“On top of which in Scotland, I can announce up to £8.6m of targeted funding for the Edinburgh Festivals as well as £1.5m funding to repair the Cloddach Bridge."

Mr Hunt also confirmed that nuclear power would now be classed as “environmentally sustainable” to drive investment in the energy sector, and said he would launch “Great British Nuclear” to "bring down costs and provide opportunities across the nuclear supply chain to help provide up to one quarter of our electricity by 2050."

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The Chancellor also unveiled a shake-up of benefits and told MPs he would abolish the controversial work capability assessment for disability benefits in England.

As part of the reform, the Tory minister also promised to toughen up sanctions.

He told MPs: “There are more than two million job seekers in this group, more than enough to fill every single vacancy in the economy.”

“Sanctions will be applied more rigorously to those who fail to meet strict work-search requirements or choose not to take up a reasonable job offer.

“For those working low hours, we will increase the Administrative Earnings Threshold from the equivalent of 15 hours to 18 hours at National Living Wage for an individual claimant, meaning that anyone working below this level will receive more work coach support alongside a more intensive conditionality regime.”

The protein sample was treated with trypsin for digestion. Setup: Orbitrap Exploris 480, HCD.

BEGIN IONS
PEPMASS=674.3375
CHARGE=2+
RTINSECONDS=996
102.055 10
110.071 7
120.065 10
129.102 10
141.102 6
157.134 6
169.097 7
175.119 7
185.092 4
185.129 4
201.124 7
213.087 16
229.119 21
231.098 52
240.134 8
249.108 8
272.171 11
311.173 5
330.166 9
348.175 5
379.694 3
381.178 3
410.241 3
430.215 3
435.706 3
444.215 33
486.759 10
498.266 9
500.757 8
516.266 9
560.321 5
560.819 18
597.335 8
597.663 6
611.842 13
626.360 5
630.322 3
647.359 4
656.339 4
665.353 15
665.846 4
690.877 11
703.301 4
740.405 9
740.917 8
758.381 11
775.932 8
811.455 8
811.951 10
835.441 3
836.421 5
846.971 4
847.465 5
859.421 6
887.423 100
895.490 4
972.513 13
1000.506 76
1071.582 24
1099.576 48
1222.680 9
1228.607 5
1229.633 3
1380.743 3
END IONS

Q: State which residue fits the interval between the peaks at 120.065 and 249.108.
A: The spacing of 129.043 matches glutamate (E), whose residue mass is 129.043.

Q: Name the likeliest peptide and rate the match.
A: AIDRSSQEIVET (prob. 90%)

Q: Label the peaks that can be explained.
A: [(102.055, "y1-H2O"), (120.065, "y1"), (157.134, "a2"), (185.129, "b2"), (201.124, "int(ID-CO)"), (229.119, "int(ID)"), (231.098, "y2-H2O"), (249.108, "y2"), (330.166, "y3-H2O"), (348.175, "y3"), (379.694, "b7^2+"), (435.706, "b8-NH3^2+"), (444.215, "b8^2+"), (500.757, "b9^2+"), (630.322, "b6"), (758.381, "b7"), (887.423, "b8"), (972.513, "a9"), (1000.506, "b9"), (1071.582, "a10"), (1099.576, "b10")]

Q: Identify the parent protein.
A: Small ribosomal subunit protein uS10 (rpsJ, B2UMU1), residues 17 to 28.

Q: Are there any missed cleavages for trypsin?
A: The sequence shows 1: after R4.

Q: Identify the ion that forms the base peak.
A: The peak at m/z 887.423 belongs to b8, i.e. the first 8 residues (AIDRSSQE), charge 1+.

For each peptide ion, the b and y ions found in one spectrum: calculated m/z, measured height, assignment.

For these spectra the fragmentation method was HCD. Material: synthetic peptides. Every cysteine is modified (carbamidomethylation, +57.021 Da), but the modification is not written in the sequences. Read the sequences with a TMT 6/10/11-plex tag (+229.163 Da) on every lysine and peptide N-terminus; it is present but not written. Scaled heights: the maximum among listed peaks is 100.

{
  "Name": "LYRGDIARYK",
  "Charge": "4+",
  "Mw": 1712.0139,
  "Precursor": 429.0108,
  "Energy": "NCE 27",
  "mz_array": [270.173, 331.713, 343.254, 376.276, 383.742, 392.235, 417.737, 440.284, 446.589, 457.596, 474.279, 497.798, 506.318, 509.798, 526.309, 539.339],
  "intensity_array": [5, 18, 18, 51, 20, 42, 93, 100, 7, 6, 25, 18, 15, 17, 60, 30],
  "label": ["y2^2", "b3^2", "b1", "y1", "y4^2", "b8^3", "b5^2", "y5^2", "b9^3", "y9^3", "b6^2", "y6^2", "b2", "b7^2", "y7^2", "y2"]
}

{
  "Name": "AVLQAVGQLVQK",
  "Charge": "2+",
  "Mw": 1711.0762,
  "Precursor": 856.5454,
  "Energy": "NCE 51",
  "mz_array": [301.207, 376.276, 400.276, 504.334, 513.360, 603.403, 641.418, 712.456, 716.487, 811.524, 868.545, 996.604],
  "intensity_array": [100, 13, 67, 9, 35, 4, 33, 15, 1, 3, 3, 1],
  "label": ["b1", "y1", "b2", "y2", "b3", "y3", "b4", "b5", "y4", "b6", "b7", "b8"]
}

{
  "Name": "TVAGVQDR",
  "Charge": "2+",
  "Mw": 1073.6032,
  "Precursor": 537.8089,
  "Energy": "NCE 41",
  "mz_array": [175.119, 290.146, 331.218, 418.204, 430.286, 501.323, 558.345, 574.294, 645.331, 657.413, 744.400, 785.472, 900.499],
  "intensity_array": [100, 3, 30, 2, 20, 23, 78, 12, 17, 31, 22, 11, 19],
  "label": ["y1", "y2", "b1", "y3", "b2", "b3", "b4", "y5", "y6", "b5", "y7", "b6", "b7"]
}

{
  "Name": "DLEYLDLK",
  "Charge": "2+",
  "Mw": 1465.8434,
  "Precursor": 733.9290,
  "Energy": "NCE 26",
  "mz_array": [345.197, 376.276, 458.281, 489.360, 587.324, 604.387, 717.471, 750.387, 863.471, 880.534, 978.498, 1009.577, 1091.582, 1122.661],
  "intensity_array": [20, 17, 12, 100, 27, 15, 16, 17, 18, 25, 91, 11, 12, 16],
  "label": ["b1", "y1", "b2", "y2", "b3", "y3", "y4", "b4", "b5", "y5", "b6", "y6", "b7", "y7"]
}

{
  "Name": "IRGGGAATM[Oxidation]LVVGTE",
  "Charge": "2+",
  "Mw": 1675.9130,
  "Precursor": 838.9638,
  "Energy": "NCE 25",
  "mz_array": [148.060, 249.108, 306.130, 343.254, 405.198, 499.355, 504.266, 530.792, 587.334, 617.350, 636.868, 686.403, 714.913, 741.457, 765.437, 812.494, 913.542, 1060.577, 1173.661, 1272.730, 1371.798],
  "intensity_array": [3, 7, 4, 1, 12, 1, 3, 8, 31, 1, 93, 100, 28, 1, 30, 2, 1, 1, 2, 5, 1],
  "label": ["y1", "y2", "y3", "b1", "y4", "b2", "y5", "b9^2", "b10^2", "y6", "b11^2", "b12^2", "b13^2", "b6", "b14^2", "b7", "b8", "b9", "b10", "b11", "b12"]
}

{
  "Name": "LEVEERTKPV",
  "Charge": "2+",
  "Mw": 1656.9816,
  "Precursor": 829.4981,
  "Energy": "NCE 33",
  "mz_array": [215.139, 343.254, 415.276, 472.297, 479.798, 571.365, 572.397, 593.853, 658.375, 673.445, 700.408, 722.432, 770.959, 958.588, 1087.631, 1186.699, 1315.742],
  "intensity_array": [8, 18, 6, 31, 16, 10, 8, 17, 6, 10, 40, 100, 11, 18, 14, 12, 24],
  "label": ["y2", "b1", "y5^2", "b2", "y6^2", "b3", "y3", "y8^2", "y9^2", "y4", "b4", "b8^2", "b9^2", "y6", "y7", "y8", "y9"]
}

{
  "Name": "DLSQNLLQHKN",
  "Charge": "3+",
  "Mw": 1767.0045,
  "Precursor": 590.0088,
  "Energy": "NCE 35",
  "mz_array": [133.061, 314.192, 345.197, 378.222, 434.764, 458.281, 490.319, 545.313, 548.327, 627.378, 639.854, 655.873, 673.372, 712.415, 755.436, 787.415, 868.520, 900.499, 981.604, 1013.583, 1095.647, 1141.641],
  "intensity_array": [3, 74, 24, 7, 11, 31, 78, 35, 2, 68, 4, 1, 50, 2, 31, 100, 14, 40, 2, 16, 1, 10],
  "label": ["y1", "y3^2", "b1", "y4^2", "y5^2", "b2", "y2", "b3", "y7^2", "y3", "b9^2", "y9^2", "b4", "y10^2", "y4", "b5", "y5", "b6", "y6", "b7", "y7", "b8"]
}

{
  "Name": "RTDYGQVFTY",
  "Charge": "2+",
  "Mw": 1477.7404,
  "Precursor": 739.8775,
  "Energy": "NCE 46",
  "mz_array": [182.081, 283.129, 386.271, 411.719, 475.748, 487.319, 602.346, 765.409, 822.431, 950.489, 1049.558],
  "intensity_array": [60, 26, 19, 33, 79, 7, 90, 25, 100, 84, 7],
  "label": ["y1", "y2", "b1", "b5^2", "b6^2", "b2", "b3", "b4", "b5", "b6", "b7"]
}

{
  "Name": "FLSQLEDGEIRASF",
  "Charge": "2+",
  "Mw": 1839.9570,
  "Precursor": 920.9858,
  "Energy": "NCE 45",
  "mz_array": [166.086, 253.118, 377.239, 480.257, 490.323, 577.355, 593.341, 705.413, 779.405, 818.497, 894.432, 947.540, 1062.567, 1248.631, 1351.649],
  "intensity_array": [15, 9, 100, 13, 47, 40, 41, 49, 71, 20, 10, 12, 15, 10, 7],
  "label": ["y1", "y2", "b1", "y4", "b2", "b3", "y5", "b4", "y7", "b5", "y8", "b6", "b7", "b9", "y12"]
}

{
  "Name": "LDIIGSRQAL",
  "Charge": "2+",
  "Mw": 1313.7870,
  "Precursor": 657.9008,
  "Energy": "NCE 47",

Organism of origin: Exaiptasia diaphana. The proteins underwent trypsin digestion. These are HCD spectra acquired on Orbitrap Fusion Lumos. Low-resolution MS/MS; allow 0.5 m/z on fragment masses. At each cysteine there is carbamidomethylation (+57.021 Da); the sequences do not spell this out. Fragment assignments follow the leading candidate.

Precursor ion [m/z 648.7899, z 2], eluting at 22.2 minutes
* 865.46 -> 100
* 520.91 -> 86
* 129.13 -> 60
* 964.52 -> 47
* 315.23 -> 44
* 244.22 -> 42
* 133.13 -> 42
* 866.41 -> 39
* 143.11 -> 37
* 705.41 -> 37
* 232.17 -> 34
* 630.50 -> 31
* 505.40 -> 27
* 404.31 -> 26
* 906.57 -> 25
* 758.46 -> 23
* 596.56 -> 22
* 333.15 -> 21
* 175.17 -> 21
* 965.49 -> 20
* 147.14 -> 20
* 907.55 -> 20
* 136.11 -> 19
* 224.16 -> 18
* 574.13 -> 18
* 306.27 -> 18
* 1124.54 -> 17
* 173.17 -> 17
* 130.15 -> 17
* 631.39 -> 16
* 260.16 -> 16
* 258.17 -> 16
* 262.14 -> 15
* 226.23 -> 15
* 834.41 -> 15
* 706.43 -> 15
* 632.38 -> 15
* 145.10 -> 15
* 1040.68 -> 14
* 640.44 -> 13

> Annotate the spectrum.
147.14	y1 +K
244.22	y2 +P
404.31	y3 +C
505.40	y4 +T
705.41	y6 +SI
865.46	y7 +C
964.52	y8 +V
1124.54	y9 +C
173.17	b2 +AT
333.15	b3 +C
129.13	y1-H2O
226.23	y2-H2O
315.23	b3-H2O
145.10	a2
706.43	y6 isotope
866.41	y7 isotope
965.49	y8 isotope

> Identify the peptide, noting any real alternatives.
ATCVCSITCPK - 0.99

He also brought in a new policy of “full expensing” which allows firms to deduct all money invested in IT equipment, plant or machinery. The Treasury say it will be worth an average of £9bn a year to businesses. 

Labour leader, Sir Keir Starmer said the Chancellor’s budget was “dressing up stagnation as stability.”

He said 13 years of Tory government had led to a “doom loop of lower growth, higher taxes and broken public services.”

He said: “A year of stagnation. Growth non-existent. According to the IMF, the worst performing country in the G7 this year, a prediction today confirmed by the OBR, growth downgraded in years to come.

“This is a failure you can measure not just in the figures but in the empty pockets of working people right across the country. 13 years without wage growth. 13 years no better off. 13 years stuck in a doom loop of lower growth, higher taxes and broken public services.”

He said the OBR had made clear “things don’t look any better in the long run”.

He added: “A broken labour market holding back our prospects, seven million on the NHS waiting lists, ill-health and disability on the rise. And the consequences, as we’ve just heard, deferred to the future.

“The classic short-term sticking plaster cycle. Decisions cynically ducked today. Pain for working people tomorrow. It doesn’t have to be like this.”

The SNP's Economy spokesperson Stewart Hosie said the budget would fail "to make a dent in the cost of living crisis."

He added: "The Chancellor should have chosen to help families by cutting energy bills, raising public sector pay with inflation and introducing a Real Living Wage. Instead he has chosen to make people poorer - withdrawing vital support and imposing real-terms cuts to incomes.

"With the pro-cuts, pro-Brexit Labour Party failing to provide any meaningful opposition, it's clear Scotland will continue to pay a high price under Westminster control - and independence is the only way for Scotland to build a strong, fair and prosperous future."